In a strange place to find a discussion of nonverbal communication, an article in Better Homes and Gardens (May, 2010)discusses the eye roll, eye movements--used by tweens especially and by girls more than boys, says author Rachel Simpson--that indicate disapproval or disdain for something just said. We're all familiar with this behavior. It can even be seen in lots of college students when they don't like something the instructor says. So, I thought I'd take a look at the nonverbal textbooks I have on my shelf and see what they say about this nonverbal behavior that has significant implications for all stages of interpersonal relationships and for communication generally. I looked in Burgoon, Guerrero, and Floyd's Nonverbal Communication; Ivy and Wahl's The Nonverbal Self; Remland's Nonverbal Communication in Everyday Life; Leathers and Eaves' Successful Nonverbal Communication; Richmond, McCroskey, and Hickson's Nonverbal Behavior in Interpersonal Relations; Guerrero and Hecht's The Nonverbal Communication Reader; Kuhnke's Body Language for Dummies; and Andersen's The Complete Idiot's Guide to Body Language. In none of them was the eye role mentioned (at least according to their indexes and a cursory scan of the eye communication sections). How come?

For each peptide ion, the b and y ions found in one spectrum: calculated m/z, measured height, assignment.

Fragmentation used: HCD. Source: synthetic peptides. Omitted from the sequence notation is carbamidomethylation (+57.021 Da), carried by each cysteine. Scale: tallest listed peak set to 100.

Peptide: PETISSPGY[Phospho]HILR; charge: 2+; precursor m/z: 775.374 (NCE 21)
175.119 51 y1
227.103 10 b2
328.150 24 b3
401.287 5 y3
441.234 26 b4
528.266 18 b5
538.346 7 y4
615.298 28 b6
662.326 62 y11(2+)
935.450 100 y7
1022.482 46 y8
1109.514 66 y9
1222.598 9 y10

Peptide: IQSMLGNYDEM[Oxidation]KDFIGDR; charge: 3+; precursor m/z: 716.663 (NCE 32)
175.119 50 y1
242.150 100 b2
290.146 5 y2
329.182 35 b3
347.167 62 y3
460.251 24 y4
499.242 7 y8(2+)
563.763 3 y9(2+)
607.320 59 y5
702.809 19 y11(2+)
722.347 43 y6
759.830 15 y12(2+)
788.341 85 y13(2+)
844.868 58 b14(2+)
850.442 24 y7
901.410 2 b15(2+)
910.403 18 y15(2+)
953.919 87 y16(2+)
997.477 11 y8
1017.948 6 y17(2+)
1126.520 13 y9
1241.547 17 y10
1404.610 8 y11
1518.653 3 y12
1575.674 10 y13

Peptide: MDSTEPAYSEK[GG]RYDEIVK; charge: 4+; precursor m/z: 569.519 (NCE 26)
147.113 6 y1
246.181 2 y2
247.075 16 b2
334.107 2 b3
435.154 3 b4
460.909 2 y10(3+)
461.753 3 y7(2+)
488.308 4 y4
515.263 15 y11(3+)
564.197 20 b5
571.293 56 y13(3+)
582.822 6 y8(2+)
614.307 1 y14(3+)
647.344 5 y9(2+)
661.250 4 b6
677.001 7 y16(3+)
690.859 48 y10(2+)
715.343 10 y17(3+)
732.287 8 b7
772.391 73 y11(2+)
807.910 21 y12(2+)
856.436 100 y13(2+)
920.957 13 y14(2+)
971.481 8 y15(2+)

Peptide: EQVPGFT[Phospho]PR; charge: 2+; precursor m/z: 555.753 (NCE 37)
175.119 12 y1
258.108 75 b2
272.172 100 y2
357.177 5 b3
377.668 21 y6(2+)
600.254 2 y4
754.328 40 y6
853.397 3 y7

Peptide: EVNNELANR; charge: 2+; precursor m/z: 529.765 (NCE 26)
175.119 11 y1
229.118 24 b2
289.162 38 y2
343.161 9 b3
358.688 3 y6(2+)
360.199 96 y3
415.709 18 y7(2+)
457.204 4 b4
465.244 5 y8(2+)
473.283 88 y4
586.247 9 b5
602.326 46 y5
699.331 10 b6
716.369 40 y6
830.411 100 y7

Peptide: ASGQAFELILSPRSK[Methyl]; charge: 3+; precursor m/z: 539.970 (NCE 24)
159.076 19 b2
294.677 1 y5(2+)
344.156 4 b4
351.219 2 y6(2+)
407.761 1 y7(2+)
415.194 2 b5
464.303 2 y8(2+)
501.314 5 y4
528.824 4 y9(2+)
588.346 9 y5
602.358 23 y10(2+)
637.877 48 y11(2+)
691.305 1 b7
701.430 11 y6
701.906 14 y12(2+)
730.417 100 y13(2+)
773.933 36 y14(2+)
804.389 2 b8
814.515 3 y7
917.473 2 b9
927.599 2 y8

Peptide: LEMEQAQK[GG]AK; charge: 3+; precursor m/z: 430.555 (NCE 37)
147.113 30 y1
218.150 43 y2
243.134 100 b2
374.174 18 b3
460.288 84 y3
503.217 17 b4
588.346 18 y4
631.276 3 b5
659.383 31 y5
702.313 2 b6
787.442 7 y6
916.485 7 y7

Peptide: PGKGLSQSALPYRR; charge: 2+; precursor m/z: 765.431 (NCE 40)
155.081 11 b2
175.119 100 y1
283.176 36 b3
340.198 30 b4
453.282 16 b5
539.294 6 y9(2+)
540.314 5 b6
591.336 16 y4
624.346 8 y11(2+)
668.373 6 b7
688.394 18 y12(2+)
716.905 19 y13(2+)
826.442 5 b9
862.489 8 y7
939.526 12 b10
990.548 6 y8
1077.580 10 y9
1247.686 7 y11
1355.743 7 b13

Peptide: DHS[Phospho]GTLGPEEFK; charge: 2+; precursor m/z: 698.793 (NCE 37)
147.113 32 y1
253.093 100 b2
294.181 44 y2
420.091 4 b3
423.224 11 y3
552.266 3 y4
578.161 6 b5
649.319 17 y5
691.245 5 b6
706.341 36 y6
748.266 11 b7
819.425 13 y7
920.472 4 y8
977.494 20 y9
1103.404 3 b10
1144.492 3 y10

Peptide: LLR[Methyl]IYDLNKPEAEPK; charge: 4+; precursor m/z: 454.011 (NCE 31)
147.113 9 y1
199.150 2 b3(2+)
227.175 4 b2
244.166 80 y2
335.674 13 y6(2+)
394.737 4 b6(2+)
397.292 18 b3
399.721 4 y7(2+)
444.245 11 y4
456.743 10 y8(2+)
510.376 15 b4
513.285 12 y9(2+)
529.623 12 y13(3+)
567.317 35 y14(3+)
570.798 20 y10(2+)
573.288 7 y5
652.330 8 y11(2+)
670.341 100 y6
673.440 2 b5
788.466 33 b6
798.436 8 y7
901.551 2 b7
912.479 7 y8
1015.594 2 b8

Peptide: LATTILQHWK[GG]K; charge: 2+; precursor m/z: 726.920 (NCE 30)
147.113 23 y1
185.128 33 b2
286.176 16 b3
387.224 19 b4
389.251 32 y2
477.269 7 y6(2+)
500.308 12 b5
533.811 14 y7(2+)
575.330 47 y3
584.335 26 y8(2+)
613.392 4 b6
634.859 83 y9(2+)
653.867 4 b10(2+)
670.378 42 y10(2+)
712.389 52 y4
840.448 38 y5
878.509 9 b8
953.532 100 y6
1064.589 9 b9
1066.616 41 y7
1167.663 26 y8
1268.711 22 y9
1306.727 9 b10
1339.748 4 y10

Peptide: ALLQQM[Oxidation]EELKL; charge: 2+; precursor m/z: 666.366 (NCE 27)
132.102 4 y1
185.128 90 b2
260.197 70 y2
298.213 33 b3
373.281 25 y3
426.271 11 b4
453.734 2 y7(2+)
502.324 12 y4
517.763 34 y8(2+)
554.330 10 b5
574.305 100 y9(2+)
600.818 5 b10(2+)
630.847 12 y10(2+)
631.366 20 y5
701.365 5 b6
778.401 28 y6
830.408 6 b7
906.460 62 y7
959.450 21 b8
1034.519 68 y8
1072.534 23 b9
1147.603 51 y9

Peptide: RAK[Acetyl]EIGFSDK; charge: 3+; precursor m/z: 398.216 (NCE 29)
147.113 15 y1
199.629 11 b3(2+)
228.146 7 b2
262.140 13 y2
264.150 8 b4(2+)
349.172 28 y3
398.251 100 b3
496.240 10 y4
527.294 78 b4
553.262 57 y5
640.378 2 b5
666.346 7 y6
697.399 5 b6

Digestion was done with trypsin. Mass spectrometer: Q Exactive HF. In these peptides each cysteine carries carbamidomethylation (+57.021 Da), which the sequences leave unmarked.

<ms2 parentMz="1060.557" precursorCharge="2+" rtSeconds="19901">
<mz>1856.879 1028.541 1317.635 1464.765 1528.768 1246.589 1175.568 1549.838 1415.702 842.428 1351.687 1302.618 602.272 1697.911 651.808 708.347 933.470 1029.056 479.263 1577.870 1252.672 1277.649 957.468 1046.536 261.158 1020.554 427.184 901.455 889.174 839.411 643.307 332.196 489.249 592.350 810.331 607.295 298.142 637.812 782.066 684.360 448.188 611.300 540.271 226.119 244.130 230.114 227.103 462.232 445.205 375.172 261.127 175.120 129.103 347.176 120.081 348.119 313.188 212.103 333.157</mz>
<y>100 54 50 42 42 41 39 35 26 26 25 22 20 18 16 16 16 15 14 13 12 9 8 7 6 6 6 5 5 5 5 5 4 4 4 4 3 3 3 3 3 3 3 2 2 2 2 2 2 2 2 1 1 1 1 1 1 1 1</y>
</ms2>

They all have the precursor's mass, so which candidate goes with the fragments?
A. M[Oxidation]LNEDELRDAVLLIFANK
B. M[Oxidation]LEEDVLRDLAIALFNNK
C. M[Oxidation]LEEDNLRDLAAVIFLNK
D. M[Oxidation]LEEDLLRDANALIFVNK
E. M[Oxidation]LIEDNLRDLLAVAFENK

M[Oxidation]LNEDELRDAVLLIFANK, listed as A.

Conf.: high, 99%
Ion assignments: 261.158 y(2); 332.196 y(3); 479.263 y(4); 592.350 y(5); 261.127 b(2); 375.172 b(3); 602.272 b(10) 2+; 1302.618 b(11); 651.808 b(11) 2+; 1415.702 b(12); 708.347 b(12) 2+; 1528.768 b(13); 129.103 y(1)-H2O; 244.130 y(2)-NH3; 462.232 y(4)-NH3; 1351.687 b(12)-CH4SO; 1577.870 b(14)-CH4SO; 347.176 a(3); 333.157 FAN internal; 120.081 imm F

Here's one suspicion. Authors of specialized textbooks such as nonverbal communication are so intent on summarizing the literature that they fail to look at how communication operates in the real world. A good mix is what we need in nonverbal communication and in communication generally.